'Ooh, I tell you,' he said as he tripped gingerly past in his black patent brogues, fur coat and fedora, balancing a glass of white wine in one hand and a cigarette in the other. 'I wish I could take me feet off and pop them in me pocket.'
Inman had made his way last Sunday to a suburban street in west London, where two plaques were to be unveiled by the Dead Comics Society in honour of Sid James and Arthur Haynes. Here he had joined a throng of people, in which there were dozens of familiar faces. Faces remembered from Carry Ons and telly sitcoms of the Fifties and Sixties, faces that belonged to the first brat pack of post-war British comedy, now in its late middle age. Pat Coombs, Alfred Marks and Peggy Mount were there. Jack Douglas was talking to Cardew 'The Cad' Robinson. Johnny Speight, who wrote Till Death Us Do Part, arrived in a macintosh that had apparently spent the last decade in the bottom of a wardrobe. The air was thick with cigar smoke and banter.
'You're not a member yet are you?' someone inquired of a new arrival.
'Of course, I'm a founder member, actually.'
'No, I mean you're not dead yet. You're not a dead comic.'
'Oh. Ha ha. A joke. I see.'
The list of apologies for absence was noticeably short.
'Max Bygraves regrets he can't be with us today as he's in an old people's home,' revealed Sir Harry Secombe, reading from a Telemessage. 'Oh, sorry, no, no, that should be: he's on tour.'
From the way everyone talked about it, it seemed as if the Dead Comics Society had been around for ever, a sort of masonic lodge for gagsters, an opportunity to get together and gossip and discover where your mates were going to be in panto.
In fact, it was only born last year. The notion had come to David Graham, a marketing consultant and comedy fan, when he was on holiday, and took as his reading Alexander Walker's biography of Peter Sellers.
'I suddenly thought, somebody's got to put up a blue plaque for Peter,' said Mr Graham. 'He had a tortuous life, but he gave us so much. It was a way of saying thank you.'
As Sellers did not fall into the categories stipulated by English Heritage's official London blue plaque scheme (you have to be dead for more than 20 years, or to have been born more than a century ago), Mr Graham decided to do it himself. Within a couple of months he had placed a plaque outside the cottage in north London where Sellers grew up. And since simply putting the thing up was not sufficient for him, he decided to combine the occasion with a grand party in the comedian's honour.
'Nothing like it had been attempted before,' he explained. 'I invited his secretary, his chauffeur. It was almost a family thing. A reunion. It was great for everyone concerned, Cardew Robinson could turn up and say 'hello mate'.'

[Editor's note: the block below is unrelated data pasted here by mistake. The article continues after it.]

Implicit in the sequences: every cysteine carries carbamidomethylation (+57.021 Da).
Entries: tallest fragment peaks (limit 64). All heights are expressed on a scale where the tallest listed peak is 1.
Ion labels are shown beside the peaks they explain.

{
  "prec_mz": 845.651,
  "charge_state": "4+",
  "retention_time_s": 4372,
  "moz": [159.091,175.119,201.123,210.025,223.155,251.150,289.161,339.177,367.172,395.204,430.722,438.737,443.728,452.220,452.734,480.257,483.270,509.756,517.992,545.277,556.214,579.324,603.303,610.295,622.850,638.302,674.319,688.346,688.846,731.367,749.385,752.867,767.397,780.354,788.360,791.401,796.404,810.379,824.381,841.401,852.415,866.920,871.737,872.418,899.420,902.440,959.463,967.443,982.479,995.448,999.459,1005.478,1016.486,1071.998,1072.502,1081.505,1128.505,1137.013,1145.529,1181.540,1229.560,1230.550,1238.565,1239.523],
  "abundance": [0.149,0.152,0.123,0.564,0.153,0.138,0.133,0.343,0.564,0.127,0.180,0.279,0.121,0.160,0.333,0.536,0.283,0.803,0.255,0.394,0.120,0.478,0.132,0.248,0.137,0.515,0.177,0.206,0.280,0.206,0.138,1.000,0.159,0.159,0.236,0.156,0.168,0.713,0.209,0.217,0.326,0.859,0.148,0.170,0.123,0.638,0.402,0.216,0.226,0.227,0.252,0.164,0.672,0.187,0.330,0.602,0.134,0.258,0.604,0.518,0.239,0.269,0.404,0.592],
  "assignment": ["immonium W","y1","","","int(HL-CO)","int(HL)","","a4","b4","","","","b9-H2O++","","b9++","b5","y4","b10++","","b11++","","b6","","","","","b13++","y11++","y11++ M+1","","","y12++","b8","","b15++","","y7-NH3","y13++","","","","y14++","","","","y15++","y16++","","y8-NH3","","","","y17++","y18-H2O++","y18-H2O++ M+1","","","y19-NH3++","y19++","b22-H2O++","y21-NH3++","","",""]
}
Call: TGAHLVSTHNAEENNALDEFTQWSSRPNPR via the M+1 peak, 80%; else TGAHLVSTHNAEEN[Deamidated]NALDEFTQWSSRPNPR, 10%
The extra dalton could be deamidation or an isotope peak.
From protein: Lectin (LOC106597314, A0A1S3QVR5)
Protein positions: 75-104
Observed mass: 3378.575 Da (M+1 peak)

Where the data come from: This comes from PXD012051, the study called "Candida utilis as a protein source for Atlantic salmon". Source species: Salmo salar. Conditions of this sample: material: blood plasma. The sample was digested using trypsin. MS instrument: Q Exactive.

Graham Stark, who popped up in most of the Pink Panther films and is another of Sellers' biographers, was one of the first people Mr Graham approached.
'He basically wanted to know if the idea was a runner,' said Mr Stark. 'I told him that actors are funny buggers, they'll go to Poland for a charity event, but if personal aggrandisement of the organiser comes into it, that's it. I get six letters a week asking me to do this and that and you know perfectly well which will be stand- next-to-the-stars time. But David isn't like that.'
Mr Graham raised more than pounds 3,000 for a number of charities by charging guests and auctioning off a series of autographed books at the Sellers event.
'They'll be worth a lot of money one day, those books,' he said. 'They've got some great names in them. I went down to the set of the new Carry On with a pile of books and got them signed there. I got Jim Dale, before he went back to America.
'From the moment we started nothing went wrong,' Mr Graham remembered. 'It was almost as if Peter was up there pulling the strings. And after we'd done it, I thought, well, we've got the wherewithal, why stop at Peter?'
So, last May, he unveiled a plaque outside a house where Tony Hancock had lodged in 1947. It was not in East Sheen, Hancock's mythical stamping ground, however, but in Hampstead Garden Suburb.
'It was over the road from where I used to live,' Mr Graham said. 'I have the distinction of having been clipped round the earhole by Hancock as a child.'
It soon became clear to Mr Graham that there were several comedians who might qualify for his scheme: 'Terry-Thomas; Dick Emery; lovable Bernie, Bernie Winters; sadly it's a lengthening list'. So he recruited a celebrity committee to help him sift through the candidates.
'I liked the idea,' said Alfred Marks, a committee member. 'It was a jolly nice gesture. It takes a lot of deliberation to decide who we should honour. My wife jokes that I should worry when David starts asking me how to spell my name.'